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[PYCL: Awake to your true status to claim what was always yours. Link up! (# 2, #4)]
Possible Younger Class Lessons for the Christian Science Quarterly Bible Lesson on

"Mortals and Immortals"
for November 12, 2017

by Kerry Jenkins, CS, House Springs, MO
kerry.helen.jenkins@gmail.com (314) 406-0041

Pycl #1: We are continuing to get a clearer idea of who man is as God's idea, with this lesson on “Mortals and Immortals”. It could be interesting to compile a list of how man is referred to in the Scriptures. So some ideas of what you could include in this list, many straight from this Bible lesson, are: beloved, offspring, heir, likeness, image, inheritor, son/daughter… See what you can come up with!

Pycl #2: Speaking of heirs, what do we inherit from God? It tells us in the Golden Text. With an eye to this question, read the parable of the Prodigal Son. What inheritance does he think he wants? What is he looking for? Doesn't he want to live life "to the fullest"? What mistake does he make? What does he learn? What is his real inheritance? Was he able to "use it up"? What does this mean for us and our relationship to God/our Father? Do we have to "wait" for our inheritance? The young man didn't want to wait for his… and asked for it early, this was considered an insulting thing to do. But in the end he found that it wasn't something that he had to wait for after all, he really had to awaken to his true status in order to claim what was always his. (And interestingly, his older brother learned the same lesson when the younger returned, that all that his Father had, was his!) [This week Global Sunday School emailed subscribers an animated, modern day version, “Mod Prod”, of the Prodigal Son parable at https://www.christianscience.com/youth/sunday-school/resources/bible-stories/mod-prod. It was written and illustrated by Brian Colley, a long-time, CedarS camper and counselor. (Recommended ages 5-14)]

Pycl #3: I think it would be helpful to look with children on pages 115-116 of S&H to see all together the Scientific translations of immortal Mind and mortal mind. Check them out and have a little discussion based on these translations. What are we aiming for? Isn't it interesting that in the end, even though the mortal mind is losing its mortality, it doesn't "become" immortal? It really disappears, or is "swallowed up" in immortality! We are not trying to become better and better or more and more spiritual mortals! We are striving to recognize our spiritual, true, only identity.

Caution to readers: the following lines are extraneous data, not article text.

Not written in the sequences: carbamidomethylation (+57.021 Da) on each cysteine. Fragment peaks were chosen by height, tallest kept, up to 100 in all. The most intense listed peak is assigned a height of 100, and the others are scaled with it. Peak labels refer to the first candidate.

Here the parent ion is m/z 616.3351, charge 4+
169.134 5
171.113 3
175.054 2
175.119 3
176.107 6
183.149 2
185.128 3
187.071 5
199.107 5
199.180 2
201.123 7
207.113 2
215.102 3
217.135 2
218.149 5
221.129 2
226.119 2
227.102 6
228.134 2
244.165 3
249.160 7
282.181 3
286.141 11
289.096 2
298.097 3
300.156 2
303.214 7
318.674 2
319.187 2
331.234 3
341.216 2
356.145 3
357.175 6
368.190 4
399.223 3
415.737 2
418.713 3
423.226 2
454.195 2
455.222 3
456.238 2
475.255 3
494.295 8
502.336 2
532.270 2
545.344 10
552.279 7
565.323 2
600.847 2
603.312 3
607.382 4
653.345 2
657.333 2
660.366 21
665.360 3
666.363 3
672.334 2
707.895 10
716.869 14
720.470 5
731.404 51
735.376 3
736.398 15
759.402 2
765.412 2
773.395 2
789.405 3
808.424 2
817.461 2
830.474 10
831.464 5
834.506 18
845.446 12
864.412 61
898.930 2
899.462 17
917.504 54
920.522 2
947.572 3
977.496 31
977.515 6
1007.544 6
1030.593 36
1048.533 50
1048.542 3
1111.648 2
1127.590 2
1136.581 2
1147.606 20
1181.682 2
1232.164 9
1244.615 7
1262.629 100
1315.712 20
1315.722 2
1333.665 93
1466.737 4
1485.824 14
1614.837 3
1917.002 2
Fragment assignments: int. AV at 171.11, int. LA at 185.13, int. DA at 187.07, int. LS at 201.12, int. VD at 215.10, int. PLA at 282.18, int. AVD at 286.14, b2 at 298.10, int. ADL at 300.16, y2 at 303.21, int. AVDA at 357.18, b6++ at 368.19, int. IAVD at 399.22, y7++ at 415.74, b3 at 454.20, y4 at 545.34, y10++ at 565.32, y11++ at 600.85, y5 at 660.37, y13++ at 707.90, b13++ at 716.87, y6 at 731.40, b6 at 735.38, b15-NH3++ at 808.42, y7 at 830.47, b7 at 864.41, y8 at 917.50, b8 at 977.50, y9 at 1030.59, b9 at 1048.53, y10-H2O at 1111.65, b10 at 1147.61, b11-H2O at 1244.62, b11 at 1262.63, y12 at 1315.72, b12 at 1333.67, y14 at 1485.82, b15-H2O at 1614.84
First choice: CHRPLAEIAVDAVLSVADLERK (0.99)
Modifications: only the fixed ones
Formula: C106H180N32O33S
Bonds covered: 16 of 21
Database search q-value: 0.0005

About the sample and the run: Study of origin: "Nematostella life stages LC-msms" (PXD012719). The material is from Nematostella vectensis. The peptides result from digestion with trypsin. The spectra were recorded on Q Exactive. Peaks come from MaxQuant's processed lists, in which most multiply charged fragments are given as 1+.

Pycl #4: We have made a paper chain before with another of Mrs. Eddy's statements about Christ's Christianity being the "chain of Scientific being…" (S&H 271:1) We have another opportunity to try making a "chain" set up by citation S23 where Mrs. Eddy says that the real man is "linked by Science to his Maker…". Try forming individual links that have qualities or statements on them that illustrate how we are linked to our Maker. How do we express our connection to our Father-Mother? Allow the children to form ideas or find quotes, and then actually staple these links together.

Pycl #5: Citation S21 contains something of a "recipe" for immortality. Make sure it is clear that immortality is not about a material body lasting forever or staying "young". Have a basket for the children to "gather the facts of being" and place them inside. These facts can be thought of, stated, and we can pretend to fill our basket. Or you can have the ideas written on paper or on items like small stones that they can collect. Along with this activity we are turning away—losing sight of—mortal selfhood. We can look at the passages about what kinds of models we hold in thought, what we are looking at. (S16 & S17) You can show how we might look at a really great picture or view in order to paint a beautiful landscape, form a sculpture…etc.

Pycl #6: With a clearer sense of man as spiritual idea, we start to more clearly understand our oneness with God. Citation S29 has a beautiful analogy. Try using an eyedropper or straw with your finger over the end… to combine a drop of water with a cup of water. Then read this even bigger statement about water drop and ocean, ray of light and sun. Can we really separate out a ray from the sun and isolate it? Is the ocean made of "separate" droplets? It's a great way to think about man!

[Warren: Here is a link to an inspiring song that features this “drop of water, ocean analogy. It was written and performed by CedarS mom and award-winning Country Music artist, Cherie Brennan. It does a good job of tying together citations B19 and S29 in the lesson. https://www.youtube.com/watch?v=bZMNlpZavkA

[You can learn more about Cherie and buy her whole great CD “You are Loved” (and others!) directly from her website at: http://cheriebrennan.com/wp/?album=you-are-loved ]

Have a fun class this week!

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